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Glenn A. May

Glenn MayDied: November 10, 2020

Glenn May died at home in the presence of his family, a victim of Alzheimer’s disease. He was born in Brooklyn, with a love for the theater shared with his parents, particularly his mother who was an actress. He prepared for Yale at Midwood High School, Brooklyn, was a resident of Silliman College, and a history major. While an undergraduate at Yale, Glenn joined ROTC and upon graduation, served in active duty in the Army during the Vietnam War.

His initial degree from Yale was not enough. Following his military service, he returned for graduate school, receiving his doctorate in history in 1975. After some initial teaching posts, he landed at the University of Oregon in 1983. He spent the remainder of his academic career there, retiring in 2016 as Professor Emeritus in the Department of Asian History.

While at the University, Glenn taught courses on the history of Southeast Asia, the history of US Foreign Relations, and the Cold War. His own research focused on the Philippines where he spent a great deal of time, fully immersing himself in the culture and language of the country.

A hardworking and prolific writer, Glenn authored six books, most of them on the late 19th-early 20th century Philippines. He was known for his careful research using primary sources and resulting unique insights. He often challenged established scholarship and partisanship to provide a more balanced rendering of Philippine history. He did not seem to mind admitting that: “Two adjectives that repeatedly appear in reviews of my books are ‘provocative’ and ‘controversial.’ Suffice it to say that not all readers are convinced by my arguments.” (50th Reunion Class Book)

Possessing an adventurous spirit and a curious and nimble mind, Glenn was fluent in French and Tagalog, and he also studied Spanish and Chinese. Besides spending time in the Philippines, he traveled to France, Vietnam, Australia, Taiwan, and the Netherlands, and delighted in meeting people of all nationalities and backgrounds.

He drew a good deal of contentment from his academic career. In our 45th Reunion Class Book, he stated: “On balance, it’s been a satisfying career…. I like my job. I still find it puzzling that someone actually pays me — not much, of course — to do something I like to do.”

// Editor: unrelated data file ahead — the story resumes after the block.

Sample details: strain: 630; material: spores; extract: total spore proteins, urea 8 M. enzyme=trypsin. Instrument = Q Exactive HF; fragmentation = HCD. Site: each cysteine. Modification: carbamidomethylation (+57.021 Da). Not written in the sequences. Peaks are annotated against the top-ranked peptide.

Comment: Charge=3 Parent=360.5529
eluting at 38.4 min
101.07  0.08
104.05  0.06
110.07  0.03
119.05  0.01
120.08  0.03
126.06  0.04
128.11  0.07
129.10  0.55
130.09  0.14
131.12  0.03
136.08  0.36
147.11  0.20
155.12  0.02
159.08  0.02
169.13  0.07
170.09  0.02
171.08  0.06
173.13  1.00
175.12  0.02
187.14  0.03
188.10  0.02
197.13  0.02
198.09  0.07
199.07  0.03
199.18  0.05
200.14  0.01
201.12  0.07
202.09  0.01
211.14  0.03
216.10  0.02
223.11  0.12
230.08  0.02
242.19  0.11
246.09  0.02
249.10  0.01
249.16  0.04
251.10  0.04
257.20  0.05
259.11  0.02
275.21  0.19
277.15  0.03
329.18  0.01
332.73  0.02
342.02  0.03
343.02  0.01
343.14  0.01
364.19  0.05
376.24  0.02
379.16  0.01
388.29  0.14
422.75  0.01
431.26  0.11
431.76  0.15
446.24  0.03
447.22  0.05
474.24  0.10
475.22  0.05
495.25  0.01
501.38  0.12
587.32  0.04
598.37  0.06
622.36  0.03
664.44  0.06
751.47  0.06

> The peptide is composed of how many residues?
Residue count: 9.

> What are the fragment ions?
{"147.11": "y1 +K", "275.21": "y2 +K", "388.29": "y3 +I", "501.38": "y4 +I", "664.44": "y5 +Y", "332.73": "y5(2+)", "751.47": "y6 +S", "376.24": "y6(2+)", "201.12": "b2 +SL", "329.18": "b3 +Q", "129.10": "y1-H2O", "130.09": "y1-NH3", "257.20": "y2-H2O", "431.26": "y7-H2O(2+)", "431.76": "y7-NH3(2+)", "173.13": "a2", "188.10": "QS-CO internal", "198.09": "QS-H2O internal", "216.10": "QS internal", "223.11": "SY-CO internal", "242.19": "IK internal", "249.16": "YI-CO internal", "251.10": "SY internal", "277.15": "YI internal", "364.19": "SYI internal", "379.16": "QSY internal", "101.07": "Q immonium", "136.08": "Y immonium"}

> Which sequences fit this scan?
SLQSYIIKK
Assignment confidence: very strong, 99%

While he possessed a superb intellect, Glenn was never boastful. Instead, all who knew him will remember his dry, self-deprecating sense of humor. Though a self-described curmudgeon, Glenn was a gentle soul who rooted for the underdog and expressed a strong sense of social and political justice.

Glenn is survived by his wife, Helen Liu and three children. In Glenn’s memory, his family and colleagues set up the Glenn Anthony May Memorial Scholarship Fund to provide aid to students engaged in Philippine Studies.


Jim Roberts

Fred Berg remembers: Both Glenn and I were History majors and we took several courses together. We also took an Economics course that met Tuesday, Thursday, and Saturday (yes, Saturday!) mornings. Glenn was a very bright guy with a dry sense of humor, and we were friends (although not close friends) as well as classmates during our undergraduate years.

I exchanged emails with Glenn during the bio-chasing phase of preparing our 50th Reunion Class Book. I encouraged Glenn to come to the reunion, but he wrote back that his commitments in Oregon would prevent him from attending. I wish that I had been more persistent.

May he rest in peace.

Cary Koplin remembers: I took second year French with Glenn and he is the textbook example of the quiet but impactful low-keyed Classmate who created a meaningful stitch in the tapestry that is the Yale Class of 1966. I wish I had kept closer to him and that he had kept closer (ties) to the Class.